OBJECTIVES:Fecal microbiota transplantation (FMT) is increasingly being used for treatment of recurrent Clostridium difficile infection (R-CDI) that cannot be cured with antibiotics alone. In addition, FMT is being investigated for a variety of indications where restoration or restructuring of the gut microbial community is hypothesized to be beneficial. We sought to develop a stable, freeze-dried encapsulated preparation of standardized fecal microbiota that can be used for FMT with ease and convenience in clinical practice and research.METHODS:We systematically developed a lyophilization protocol that preserved the viability of bacteria across the taxonomic spectrum found in fecal microbiota and yielded physicochemical properties that enabled consistent encapsulation. We also treated a cohort of R-CDI patients with a range of doses of encapsulated microbiota and analyzed the associated changes in the fecal microbiome of the recipients.RESULTS:The optimized lyophilized preparation satisfied all our preset goals for physicochemical properties, encapsulation ease, stability at different temperatures, and microbiota viability in vitro and in vivo (germ-free mice). The capsule treatment was administered to 49 patients. Overall, 43/49 (88%) of patients achieved a clinical success, defined as no recurrence of CDI over 2 months. Analysis of the fecal microbiome demonstrated near normalization of the fecal microbial community by 1 month following FMT treatment. The simplest protocol using the lowest dose (2.1-2.5 × 10 11 bacteria in 2-3 capsules) without any colon purgative performed equally well in terms of clinical outcomes and microbiota engraftment.CONCLUSIONS:A single administration of encapsulated, freeze-dried fecal microbiota from a healthy donor was highly successful in treating antibiotic-refractory R-CDI syndrome.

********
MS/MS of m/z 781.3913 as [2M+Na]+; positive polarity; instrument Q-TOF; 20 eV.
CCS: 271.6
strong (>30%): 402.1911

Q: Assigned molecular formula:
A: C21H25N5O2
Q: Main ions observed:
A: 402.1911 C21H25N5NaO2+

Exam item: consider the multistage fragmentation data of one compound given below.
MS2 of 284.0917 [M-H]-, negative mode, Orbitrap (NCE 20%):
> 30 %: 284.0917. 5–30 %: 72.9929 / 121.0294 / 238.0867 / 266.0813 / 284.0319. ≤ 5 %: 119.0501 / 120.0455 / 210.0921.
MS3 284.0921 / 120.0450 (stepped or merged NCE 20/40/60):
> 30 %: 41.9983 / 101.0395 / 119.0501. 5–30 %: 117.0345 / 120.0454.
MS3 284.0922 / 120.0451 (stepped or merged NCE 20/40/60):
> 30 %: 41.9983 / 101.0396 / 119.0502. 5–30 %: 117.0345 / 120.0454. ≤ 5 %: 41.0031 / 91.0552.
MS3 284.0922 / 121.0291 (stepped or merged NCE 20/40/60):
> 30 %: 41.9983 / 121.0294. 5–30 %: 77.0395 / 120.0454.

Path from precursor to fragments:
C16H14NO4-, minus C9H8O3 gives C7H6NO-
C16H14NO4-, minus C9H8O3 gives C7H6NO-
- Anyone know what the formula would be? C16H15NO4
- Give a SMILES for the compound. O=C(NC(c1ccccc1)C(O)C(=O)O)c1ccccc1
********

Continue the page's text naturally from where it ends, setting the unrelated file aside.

Bibliographical noteFunding Information:
The study was supported by grants from the NIH 1R21-AI114722-01 (AK, MJS) to analyze the bacterial composition of the fecal samples, CIPAC Limited (AK, MJS) to test various parameters for optimization of microbiota preparation. Additional support for capsule preparation and collection biological specimens was provided by the philanthropic support of Achieving Cures Together, Ms. Emily Haller, and the Hubbard Foundation. None of the sponsors had any roles (other than funding) in the study design, collection, analysis, interpretation of data, or writing of the manuscript.
© 2017 by the American College of Gastroenterology.
Copyright 2017 Elsevier B.V., All rights reserved.